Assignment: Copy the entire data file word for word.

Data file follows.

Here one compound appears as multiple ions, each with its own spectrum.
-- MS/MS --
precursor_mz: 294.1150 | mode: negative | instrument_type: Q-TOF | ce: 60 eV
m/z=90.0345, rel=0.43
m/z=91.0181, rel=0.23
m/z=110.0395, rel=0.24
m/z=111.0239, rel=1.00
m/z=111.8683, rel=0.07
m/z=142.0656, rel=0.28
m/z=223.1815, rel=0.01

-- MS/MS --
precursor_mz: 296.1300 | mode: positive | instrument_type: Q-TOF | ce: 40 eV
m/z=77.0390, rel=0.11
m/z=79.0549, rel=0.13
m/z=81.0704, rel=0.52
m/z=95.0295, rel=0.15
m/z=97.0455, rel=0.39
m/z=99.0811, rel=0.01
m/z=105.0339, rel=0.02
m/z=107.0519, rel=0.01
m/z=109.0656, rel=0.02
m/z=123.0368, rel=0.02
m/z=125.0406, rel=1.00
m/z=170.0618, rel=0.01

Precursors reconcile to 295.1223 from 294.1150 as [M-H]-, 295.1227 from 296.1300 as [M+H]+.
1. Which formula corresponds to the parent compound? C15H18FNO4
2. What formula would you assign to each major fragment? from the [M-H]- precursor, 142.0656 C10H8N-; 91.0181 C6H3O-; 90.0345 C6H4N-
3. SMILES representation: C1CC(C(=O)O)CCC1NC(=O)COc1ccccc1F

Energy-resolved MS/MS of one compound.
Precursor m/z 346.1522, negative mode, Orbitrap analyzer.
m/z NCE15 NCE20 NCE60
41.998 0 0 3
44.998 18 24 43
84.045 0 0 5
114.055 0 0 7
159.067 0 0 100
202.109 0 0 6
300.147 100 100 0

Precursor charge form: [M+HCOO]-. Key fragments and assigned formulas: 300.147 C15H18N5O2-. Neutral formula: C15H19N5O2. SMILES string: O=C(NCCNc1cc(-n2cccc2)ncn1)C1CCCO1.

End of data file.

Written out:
Here one compound appears as multiple ions, each with its own spectrum.
-- MS/MS --
precursor_mz: 294.1150 | mode: negative | instrument_type: Q-TOF | ce: 60 eV
m/z=90.0345, rel=0.43
m/z=91.0181, rel=0.23
m/z=110.0395, rel=0.24
m/z=111.0239, rel=1.00
m/z=111.8683, rel=0.07
m/z=142.0656, rel=0.28
m/z=223.1815, rel=0.01

-- MS/MS --
precursor_mz: 296.1300 | mode: positive | instrument_type: Q-TOF | ce: 40 eV
m/z=77.0390, rel=0.11
m/z=79.0549, rel=0.13
m/z=81.0704, rel=0.52
m/z=95.0295, rel=0.15
m/z=97.0455, rel=0.39
m/z=99.0811, rel=0.01
m/z=105.0339, rel=0.02
m/z=107.0519, rel=0.01
m/z=109.0656, rel=0.02
m/z=123.0368, rel=0.02
m/z=125.0406, rel=1.00
m/z=170.0618, rel=0.01

Precursors reconcile to 295.1223 from 294.1150 as [M-H]-, 295.1227 from 296.1300 as [M+H]+.
1. Which formula corresponds to the parent compound? C15H18FNO4
2. What formula would you assign to each major fragment? from the [M-H]- precursor, 142.0656 C10H8N-; 91.0181 C6H3O-; 90.0345 C6H4N-
3. SMILES representation: C1CC(C(=O)O)CCC1NC(=O)COc1ccccc1F

Energy-resolved MS/MS of one compound.
Precursor m/z 346.1522, negative mode, Orbitrap analyzer.
m/z NCE15 NCE20 NCE60
41.998 0 0 3
44.998 18 24 43
84.045 0 0 5
114.055 0 0 7
159.067 0 0 100
202.109 0 0 6
300.147 100 100 0

Precursor charge form: [M+HCOO]-. Key fragments and assigned formulas: 300.147 C15H18N5O2-. Neutral formula: C15H19N5O2. SMILES string: O=C(NCCNc1cc(-n2cccc2)ncn1)C1CCCO1.